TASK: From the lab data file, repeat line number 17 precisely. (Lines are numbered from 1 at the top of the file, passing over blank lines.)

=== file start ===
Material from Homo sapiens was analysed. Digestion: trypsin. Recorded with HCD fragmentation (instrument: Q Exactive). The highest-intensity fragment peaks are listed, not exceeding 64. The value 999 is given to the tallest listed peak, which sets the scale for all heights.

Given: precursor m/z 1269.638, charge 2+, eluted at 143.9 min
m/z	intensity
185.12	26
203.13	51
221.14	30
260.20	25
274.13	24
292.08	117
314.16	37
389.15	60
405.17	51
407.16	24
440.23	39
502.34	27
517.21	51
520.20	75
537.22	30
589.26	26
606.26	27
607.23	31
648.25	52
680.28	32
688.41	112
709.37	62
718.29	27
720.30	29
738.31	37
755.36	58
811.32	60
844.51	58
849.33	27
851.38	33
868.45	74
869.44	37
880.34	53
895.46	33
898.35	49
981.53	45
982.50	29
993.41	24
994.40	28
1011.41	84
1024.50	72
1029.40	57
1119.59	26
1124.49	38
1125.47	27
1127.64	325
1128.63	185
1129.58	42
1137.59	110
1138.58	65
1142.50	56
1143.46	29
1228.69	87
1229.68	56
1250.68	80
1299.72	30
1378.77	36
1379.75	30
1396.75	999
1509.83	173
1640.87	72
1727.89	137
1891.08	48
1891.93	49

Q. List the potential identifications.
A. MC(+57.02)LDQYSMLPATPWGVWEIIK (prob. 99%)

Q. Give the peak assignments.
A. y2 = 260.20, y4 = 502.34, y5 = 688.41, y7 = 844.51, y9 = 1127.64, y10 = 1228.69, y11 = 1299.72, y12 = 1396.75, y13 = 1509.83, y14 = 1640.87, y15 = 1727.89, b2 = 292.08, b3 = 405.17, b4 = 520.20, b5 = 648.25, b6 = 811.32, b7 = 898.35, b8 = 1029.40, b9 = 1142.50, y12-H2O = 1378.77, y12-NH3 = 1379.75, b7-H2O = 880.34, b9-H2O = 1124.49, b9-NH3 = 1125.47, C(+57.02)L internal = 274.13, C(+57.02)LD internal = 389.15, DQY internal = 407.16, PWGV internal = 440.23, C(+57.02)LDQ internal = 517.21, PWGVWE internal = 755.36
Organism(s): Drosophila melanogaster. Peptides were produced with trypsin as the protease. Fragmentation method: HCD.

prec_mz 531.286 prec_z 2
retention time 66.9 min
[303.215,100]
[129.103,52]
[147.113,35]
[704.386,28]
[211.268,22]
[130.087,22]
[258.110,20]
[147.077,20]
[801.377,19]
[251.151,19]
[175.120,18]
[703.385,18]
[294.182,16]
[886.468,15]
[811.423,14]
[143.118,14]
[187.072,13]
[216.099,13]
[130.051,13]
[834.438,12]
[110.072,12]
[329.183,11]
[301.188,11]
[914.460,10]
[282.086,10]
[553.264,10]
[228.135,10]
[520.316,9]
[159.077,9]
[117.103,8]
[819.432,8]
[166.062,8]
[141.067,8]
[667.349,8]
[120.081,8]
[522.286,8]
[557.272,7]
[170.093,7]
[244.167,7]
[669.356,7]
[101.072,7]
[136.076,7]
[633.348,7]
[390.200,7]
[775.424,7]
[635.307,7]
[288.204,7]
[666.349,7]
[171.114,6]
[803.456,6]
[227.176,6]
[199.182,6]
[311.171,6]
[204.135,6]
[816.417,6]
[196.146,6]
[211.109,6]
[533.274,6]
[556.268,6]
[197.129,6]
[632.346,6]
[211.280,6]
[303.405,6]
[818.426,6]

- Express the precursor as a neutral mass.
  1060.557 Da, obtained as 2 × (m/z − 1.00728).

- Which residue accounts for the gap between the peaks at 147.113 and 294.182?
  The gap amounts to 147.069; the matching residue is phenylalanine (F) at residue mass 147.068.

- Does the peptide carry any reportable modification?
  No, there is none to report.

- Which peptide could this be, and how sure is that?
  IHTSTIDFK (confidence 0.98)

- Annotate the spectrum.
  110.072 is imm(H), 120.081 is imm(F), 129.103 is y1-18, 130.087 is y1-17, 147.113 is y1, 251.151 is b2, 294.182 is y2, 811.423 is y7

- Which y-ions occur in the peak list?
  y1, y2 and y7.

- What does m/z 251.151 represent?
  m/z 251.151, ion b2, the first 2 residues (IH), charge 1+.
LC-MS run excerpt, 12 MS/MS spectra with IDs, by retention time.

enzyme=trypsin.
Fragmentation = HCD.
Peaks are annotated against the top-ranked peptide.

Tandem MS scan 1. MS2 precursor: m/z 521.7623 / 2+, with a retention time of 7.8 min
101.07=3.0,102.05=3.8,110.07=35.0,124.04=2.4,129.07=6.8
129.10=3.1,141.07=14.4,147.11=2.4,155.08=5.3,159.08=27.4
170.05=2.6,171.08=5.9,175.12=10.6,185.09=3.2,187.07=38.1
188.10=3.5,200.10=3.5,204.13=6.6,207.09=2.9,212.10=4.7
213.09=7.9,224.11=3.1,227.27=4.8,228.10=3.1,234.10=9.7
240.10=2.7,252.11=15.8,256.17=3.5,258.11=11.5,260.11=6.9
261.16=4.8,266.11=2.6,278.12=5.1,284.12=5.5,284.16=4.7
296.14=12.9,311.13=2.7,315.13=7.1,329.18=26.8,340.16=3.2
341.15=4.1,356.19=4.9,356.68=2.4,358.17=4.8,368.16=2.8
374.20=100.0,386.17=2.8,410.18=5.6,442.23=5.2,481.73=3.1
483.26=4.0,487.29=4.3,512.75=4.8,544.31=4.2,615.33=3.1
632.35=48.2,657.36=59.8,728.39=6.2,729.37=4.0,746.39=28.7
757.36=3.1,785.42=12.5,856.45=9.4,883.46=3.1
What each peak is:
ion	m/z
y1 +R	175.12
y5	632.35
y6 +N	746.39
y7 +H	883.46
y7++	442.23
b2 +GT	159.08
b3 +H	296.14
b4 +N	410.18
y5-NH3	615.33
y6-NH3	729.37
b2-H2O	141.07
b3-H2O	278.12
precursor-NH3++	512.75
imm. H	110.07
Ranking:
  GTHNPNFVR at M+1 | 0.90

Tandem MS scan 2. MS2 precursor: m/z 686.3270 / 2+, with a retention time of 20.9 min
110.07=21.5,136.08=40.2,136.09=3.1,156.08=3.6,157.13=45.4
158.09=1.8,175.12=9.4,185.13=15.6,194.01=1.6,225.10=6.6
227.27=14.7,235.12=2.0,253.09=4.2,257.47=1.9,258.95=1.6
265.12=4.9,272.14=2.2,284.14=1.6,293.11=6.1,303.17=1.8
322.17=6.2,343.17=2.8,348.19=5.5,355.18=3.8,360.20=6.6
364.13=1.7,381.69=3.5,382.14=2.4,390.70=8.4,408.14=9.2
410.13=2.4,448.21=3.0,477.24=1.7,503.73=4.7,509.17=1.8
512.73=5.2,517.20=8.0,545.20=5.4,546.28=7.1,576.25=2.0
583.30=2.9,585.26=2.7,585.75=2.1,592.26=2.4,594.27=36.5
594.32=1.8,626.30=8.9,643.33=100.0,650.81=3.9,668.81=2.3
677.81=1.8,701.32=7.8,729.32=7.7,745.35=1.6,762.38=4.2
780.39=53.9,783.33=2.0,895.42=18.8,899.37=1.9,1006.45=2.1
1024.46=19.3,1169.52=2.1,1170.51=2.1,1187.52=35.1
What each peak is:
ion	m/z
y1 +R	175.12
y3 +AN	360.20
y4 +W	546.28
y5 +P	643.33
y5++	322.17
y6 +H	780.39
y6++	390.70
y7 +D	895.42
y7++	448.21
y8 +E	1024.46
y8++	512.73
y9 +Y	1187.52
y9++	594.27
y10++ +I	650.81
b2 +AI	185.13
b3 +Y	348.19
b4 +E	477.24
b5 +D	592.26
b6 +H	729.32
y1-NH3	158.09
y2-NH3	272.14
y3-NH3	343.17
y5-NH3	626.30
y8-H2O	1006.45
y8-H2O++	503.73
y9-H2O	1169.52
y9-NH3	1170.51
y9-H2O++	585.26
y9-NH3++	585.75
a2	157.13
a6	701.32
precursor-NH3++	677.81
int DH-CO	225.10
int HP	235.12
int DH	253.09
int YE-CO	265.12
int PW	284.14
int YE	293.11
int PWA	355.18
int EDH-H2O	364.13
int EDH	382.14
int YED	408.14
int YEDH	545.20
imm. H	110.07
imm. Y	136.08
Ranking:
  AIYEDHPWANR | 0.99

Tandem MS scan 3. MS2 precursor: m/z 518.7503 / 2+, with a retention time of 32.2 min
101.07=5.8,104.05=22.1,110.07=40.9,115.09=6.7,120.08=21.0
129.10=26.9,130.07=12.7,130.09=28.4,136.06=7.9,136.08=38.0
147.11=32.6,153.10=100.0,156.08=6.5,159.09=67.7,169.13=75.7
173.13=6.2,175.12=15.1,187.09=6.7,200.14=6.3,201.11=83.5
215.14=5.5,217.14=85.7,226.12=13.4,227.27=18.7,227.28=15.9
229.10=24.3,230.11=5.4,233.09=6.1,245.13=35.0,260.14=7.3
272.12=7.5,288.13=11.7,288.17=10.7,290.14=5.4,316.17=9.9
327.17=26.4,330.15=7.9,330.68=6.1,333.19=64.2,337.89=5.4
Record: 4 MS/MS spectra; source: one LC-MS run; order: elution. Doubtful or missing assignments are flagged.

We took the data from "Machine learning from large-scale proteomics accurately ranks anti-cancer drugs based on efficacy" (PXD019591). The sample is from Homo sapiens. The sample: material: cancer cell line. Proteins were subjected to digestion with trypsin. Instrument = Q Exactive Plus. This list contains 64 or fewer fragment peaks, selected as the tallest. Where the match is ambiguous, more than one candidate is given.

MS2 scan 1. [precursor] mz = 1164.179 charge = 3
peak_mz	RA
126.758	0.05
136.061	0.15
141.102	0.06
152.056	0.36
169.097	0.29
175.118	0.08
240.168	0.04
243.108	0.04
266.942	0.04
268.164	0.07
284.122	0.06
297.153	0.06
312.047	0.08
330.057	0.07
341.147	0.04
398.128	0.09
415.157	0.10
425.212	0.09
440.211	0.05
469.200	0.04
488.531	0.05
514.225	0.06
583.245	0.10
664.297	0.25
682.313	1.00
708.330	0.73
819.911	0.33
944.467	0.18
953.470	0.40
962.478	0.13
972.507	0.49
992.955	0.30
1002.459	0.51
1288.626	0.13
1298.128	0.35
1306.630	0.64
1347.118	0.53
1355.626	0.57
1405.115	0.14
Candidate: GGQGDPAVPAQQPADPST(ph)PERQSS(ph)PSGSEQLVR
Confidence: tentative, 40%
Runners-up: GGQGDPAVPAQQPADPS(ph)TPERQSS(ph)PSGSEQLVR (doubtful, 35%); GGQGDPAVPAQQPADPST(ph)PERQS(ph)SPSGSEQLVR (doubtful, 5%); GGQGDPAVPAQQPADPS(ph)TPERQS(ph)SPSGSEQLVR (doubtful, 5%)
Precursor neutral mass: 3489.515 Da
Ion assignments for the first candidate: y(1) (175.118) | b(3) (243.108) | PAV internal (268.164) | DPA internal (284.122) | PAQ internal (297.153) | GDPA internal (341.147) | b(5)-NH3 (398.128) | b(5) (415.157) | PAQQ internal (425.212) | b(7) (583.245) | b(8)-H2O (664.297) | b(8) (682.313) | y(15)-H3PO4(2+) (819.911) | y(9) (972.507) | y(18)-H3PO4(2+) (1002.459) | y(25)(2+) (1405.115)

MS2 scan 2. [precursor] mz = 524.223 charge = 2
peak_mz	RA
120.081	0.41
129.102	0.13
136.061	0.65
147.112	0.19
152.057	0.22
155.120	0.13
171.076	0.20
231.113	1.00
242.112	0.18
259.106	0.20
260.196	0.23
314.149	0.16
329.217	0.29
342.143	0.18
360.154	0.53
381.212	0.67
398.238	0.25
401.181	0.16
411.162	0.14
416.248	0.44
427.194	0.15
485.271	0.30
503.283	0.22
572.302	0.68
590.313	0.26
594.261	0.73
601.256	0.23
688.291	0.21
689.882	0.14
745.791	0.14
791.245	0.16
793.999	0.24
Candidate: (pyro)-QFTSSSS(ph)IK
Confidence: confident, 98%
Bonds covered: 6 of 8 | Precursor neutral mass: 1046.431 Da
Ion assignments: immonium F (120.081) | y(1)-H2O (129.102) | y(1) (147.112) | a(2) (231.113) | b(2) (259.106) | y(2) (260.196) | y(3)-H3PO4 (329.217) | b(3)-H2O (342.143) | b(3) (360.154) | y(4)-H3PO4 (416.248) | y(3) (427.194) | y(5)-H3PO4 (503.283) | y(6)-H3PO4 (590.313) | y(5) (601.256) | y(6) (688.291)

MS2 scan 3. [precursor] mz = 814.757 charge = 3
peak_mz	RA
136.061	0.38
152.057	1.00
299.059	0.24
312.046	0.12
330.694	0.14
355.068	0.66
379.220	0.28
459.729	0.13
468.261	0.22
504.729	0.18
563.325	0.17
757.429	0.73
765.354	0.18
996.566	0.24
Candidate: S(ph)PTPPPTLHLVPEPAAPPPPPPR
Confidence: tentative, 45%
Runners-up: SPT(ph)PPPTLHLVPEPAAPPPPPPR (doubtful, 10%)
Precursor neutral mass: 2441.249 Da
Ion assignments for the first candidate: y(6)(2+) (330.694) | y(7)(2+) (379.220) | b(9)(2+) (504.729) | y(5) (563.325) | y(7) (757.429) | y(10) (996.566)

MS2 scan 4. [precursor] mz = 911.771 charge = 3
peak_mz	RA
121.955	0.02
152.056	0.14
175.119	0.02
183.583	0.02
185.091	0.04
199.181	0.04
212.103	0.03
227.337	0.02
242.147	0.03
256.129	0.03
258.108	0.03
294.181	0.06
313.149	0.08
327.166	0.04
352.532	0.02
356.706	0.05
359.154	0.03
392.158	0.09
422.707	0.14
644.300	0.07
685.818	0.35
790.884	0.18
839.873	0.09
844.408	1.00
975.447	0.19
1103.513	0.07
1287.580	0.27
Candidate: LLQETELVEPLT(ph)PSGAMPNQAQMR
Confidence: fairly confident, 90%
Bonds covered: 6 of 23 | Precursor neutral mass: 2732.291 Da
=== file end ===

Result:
520.20	75